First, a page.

By Thorin Klosowski
We’re knee deep into Depression 2.0. We’re running out of jobs and we’re overwhelmed with the amount of people looking for them. You’re unemployed, and if you aren’t, then I bet you’re about to be, because your job can be combined with the guy in accounting and the receptionist and you can head home. That’s right, you know how your inbox was empty this morning? That means you’re about to get canned. You’re not the first though, musicians love writing about work, or a lack thereof. So I made a mix for you to listen to while you wait for that first unemployment check to roll in:
1. John Lennon, “Working Class Hero”
It’s your life story. You’ve worked and dedicated yourself to your job and what do you have to show for it? A box with some family photos and a retirement fund of $10,000? Oh, and all your creativity has been stripped away and pounded into the ground while “You’re still fucking peasants as far as I can see.” Thanks for being so positive, Mr. Lennon.
2. Devo, “Working in the Coal Mine”
Yep, working is hard. “When my work day is over, too tired for fun.” Not working is the best thing that could have happened to you. Finally you’ll have the energy to make your Blackberry look like an iPhone so all your younger friends will think you’re cool again.
3. The Clash, “Career Opportunities”
Now that you’re unemployed you’re going to need to start looking for a new job. Here is a list of jobs that the Clash recommends that you DON’T get: Making tea at the BBC, cop, Army, RAF, opening letter bombs, bus driver, ambulance man, ticket inspector, making toys. So, that narrows down your craigslist search right?
4. Tennessee Ernie Ford, “Sixteen Tons”
In the ole’ days working was a lot harder. These days, if you have a hard job eventually it’s going to become a nationally acclaimed show on the Discovery Channel. Pulling sixteen tons out of the coal mine didn’t get you more than deeper in debt to the company store. At least all you ended up with was a raised cell phone bill after you lost the company discount.
5. Bob Dylan, “Maggie’s Farm”
Well this one’s pretty obvious. The first line is “I ain’t gonna work on Maggie’s Farm no more.” It’s also emblematic of a few things that might make you feel a little bit better about your new situation. You’re (old) job treated you like crap, and you really hated having to scrub the floor. So you know what, you didn’t get “laid off” you fucking quit. You stood up to them and told them where they could “shove it, etc.”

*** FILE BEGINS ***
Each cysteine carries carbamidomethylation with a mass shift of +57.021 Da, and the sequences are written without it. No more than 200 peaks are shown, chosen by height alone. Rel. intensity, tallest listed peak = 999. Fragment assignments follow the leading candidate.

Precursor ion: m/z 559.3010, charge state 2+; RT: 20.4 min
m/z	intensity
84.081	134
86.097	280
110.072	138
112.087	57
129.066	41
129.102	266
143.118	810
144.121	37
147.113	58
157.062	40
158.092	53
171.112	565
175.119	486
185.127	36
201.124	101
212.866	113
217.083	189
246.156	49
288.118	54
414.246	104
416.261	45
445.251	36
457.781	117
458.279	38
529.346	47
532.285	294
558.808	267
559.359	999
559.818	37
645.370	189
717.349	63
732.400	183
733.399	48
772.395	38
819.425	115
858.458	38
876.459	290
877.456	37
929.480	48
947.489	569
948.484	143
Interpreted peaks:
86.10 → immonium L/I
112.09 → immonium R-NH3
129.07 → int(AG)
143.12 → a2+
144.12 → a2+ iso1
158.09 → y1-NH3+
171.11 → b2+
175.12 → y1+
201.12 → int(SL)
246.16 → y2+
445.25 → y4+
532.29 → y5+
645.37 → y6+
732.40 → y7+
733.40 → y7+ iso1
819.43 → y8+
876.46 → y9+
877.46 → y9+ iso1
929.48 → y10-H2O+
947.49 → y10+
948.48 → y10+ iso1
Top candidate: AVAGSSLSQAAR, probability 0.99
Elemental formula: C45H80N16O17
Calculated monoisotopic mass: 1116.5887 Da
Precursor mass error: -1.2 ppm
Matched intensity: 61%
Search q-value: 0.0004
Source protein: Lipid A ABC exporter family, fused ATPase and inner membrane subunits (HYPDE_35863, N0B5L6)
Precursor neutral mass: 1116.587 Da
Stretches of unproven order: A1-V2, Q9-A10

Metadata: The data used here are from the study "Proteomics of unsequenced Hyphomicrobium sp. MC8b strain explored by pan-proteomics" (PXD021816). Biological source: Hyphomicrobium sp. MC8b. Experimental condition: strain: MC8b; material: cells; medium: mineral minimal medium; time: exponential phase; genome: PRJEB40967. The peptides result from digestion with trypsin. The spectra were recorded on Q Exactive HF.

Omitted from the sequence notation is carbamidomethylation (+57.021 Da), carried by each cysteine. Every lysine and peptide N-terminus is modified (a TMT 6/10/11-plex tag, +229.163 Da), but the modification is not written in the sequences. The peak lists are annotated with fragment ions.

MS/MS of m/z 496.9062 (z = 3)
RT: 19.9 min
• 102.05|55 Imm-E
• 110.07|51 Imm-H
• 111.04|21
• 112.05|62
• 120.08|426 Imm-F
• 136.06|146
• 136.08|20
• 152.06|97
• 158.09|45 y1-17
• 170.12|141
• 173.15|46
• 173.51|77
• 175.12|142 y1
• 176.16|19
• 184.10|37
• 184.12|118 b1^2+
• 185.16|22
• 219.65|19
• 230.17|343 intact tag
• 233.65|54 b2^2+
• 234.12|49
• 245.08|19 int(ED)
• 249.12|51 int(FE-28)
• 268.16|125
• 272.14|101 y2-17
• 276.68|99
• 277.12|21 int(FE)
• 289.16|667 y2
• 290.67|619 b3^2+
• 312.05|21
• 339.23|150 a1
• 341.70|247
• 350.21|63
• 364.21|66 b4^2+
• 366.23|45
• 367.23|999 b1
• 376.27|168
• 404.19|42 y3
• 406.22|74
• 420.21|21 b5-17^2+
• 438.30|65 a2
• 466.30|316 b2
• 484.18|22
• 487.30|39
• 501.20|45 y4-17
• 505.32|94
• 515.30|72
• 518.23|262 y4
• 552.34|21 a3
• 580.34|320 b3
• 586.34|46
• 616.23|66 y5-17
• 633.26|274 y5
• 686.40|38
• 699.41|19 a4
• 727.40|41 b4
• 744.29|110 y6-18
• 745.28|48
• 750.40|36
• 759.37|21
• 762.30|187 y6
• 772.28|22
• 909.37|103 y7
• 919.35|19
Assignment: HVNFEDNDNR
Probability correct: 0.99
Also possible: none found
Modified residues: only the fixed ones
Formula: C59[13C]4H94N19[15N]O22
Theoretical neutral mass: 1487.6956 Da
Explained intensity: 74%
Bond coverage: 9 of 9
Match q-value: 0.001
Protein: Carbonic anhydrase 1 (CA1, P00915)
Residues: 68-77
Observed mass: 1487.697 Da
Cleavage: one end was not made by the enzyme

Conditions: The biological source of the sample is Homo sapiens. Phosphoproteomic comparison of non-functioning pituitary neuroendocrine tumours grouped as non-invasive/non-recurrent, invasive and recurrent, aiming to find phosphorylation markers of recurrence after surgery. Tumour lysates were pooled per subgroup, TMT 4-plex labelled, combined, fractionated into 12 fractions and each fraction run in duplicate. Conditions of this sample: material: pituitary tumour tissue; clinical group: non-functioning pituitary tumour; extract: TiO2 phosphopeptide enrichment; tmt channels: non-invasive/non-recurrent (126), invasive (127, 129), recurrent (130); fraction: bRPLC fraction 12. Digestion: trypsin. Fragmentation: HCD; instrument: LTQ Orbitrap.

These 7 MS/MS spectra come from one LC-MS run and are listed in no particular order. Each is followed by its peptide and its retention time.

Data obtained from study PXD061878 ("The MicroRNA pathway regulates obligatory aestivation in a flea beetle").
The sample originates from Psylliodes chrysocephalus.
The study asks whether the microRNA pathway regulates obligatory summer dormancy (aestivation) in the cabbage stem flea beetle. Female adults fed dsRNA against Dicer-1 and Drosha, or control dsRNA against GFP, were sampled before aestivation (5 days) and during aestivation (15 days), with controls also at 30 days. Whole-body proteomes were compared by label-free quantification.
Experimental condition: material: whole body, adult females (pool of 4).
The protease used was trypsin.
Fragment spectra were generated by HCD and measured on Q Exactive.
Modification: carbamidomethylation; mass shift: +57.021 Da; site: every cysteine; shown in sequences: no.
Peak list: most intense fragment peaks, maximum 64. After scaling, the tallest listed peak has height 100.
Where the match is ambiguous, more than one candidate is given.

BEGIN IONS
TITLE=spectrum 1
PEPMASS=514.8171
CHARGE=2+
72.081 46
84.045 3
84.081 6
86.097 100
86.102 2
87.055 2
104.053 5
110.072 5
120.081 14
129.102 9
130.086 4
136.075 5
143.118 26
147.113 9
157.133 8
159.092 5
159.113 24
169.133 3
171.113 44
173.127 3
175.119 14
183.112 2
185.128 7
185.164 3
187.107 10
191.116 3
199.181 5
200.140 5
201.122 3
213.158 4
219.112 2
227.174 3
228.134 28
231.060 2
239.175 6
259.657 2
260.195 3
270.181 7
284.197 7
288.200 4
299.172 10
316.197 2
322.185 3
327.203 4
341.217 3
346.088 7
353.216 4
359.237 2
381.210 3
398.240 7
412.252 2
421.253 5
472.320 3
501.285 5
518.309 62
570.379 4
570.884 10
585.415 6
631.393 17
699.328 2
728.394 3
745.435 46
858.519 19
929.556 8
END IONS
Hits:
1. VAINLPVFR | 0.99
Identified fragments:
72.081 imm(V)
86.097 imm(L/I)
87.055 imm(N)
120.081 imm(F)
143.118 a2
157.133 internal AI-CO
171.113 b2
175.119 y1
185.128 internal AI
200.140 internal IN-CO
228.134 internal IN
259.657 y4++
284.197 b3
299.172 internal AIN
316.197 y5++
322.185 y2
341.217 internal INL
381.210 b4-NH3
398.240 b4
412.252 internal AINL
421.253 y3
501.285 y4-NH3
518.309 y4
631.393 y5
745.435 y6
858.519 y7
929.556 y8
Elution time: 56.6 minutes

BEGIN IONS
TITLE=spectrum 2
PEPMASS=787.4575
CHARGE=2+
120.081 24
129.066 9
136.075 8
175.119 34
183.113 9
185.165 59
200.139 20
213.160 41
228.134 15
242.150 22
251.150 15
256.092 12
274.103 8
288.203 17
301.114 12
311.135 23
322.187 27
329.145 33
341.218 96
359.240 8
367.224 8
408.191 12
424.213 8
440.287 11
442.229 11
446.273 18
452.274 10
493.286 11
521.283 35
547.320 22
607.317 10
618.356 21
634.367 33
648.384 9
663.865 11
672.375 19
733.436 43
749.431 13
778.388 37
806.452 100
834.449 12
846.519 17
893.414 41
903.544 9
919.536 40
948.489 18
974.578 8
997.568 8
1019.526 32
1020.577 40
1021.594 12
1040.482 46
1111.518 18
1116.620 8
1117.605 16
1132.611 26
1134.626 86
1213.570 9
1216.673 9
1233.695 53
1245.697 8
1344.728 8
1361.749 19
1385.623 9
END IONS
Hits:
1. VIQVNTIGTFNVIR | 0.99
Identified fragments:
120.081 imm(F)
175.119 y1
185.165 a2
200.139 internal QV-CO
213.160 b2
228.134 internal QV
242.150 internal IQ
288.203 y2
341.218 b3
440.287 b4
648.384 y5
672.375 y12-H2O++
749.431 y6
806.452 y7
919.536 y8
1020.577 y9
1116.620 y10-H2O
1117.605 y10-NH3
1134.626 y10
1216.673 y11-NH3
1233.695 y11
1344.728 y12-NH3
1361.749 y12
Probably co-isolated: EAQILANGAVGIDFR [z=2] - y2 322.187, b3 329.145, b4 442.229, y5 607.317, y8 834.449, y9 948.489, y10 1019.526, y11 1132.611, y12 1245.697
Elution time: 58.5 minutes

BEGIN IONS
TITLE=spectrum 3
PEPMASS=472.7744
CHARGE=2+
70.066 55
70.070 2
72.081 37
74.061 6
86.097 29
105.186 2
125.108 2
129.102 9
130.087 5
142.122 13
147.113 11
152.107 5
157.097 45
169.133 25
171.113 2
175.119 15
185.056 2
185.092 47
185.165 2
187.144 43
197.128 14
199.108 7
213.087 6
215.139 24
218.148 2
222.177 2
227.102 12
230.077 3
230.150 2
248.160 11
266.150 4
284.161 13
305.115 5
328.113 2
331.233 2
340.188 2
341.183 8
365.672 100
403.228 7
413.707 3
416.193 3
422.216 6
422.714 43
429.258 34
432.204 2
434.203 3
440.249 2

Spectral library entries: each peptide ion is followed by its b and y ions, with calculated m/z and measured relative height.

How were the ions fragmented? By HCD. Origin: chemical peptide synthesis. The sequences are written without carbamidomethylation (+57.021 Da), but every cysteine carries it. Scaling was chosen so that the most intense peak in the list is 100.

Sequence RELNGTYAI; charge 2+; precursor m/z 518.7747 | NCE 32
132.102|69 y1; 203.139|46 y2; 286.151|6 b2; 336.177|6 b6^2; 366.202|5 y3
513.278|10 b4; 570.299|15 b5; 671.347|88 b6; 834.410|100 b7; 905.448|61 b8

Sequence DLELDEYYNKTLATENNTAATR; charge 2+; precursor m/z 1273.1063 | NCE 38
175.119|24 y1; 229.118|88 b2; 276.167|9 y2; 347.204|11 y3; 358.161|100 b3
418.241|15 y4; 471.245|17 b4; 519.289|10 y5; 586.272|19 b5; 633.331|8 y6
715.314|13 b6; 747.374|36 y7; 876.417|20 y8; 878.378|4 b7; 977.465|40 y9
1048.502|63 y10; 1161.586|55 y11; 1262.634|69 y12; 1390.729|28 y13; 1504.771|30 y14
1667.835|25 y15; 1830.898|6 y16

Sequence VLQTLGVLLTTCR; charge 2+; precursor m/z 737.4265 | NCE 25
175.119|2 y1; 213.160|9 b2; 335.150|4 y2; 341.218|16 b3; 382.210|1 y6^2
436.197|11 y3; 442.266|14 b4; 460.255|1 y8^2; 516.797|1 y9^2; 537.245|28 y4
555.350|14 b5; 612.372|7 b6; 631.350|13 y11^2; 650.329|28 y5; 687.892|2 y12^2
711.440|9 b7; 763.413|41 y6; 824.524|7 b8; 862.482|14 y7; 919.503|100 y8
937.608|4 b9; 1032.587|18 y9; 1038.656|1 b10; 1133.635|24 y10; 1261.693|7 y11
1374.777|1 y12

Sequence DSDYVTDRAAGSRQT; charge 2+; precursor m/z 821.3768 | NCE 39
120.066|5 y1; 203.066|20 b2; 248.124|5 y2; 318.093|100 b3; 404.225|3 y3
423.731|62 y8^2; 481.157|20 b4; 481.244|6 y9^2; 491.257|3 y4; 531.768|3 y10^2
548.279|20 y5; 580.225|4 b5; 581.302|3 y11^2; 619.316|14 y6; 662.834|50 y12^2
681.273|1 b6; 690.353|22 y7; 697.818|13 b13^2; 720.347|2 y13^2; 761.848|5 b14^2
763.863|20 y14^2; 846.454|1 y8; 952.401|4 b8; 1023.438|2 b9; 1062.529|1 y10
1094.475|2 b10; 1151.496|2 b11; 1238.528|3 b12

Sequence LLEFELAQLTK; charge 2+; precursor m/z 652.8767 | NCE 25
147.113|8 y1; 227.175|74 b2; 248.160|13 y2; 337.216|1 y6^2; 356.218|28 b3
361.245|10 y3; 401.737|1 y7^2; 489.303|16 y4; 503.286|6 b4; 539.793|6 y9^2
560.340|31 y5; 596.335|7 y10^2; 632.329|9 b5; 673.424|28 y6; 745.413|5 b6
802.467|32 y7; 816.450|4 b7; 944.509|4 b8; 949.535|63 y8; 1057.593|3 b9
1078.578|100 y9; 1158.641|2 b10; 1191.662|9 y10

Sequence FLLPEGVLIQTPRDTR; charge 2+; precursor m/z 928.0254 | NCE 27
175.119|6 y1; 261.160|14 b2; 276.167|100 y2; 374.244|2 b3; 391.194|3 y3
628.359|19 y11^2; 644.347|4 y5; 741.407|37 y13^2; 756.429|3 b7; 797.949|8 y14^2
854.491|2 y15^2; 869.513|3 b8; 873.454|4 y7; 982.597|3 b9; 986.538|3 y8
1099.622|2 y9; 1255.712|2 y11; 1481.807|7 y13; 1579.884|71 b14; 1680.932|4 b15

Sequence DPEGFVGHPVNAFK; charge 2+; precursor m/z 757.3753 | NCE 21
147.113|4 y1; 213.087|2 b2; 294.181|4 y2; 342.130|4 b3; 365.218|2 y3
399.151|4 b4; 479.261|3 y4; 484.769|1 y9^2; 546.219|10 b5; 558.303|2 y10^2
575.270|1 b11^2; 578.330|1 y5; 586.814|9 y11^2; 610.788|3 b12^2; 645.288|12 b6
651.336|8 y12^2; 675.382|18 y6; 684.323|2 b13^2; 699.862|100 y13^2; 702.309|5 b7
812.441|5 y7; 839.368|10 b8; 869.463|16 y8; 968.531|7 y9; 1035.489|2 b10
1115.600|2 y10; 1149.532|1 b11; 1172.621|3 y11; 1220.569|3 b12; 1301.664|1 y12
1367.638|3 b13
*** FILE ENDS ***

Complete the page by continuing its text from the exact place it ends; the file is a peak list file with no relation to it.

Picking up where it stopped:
6. Arcade Fire, “(Antichrist Television Blues)”
I think the line, “Dear God will you send me a job,” sums up this track well enough. But at the same time, it’s confusing, because even though Arcade Fire wants a job they “Don’t want to work in a building downtown.” I think Canada is safe dudes, but whatever.
7. Townes Van Zandt, “Marie”
Townes Van Zandt has never been known for being a beacon of light or someone who even writes slightly positive songs. But my goodness, if you just got fired and are looking for a reason to live, this isn’t a song you should hear. “I’m just dreaming, I ain’t got no job, and a junkyards a pretty good wage… Unemployment says I ain’t got no more checks and showed me to the hall, my brother died in Georgia sometime ago, I got no one left to call.”
8. Bruce Springsteen, “Atlantic City”
I’m not going to lie, picking which Bruce Springsteen song that mentions work or unemployment was difficult. But I decided on “Atlantic City” because of the lines, “I’ve been looking for a job, but its hard to find, down here’s its just winners and losers and don’t get caught on the wrong side of that line.” That pretty much sums up the current market eh?
9. The Smiths, “Heaven Knows I’m Miserable Now”
Not that Morissey ever sounds too overwhelmingly happy, but a song title that includes the word “miserable” is sure to be a real downer. Sure enough, its kicks off with the line “I was looking for a job and then I found a job, and heaven knows I’m miserable now.” So really, you might feel miserable after losing your job, but at least you’re not wondering, “why do I give valuable time to people who don’t care if I live or die” anymore.
10. Johnny Cash, “Oney”
Mr. Cash dedicates this to the working man, but the recently laid off can still gather some light from “Oney.” Johnny’s dream song of beating the crap out of his boss on his last day of work exemplifies the American dream of being given the opportunity to pummel your boss in the face with a “fist full of knuckles.”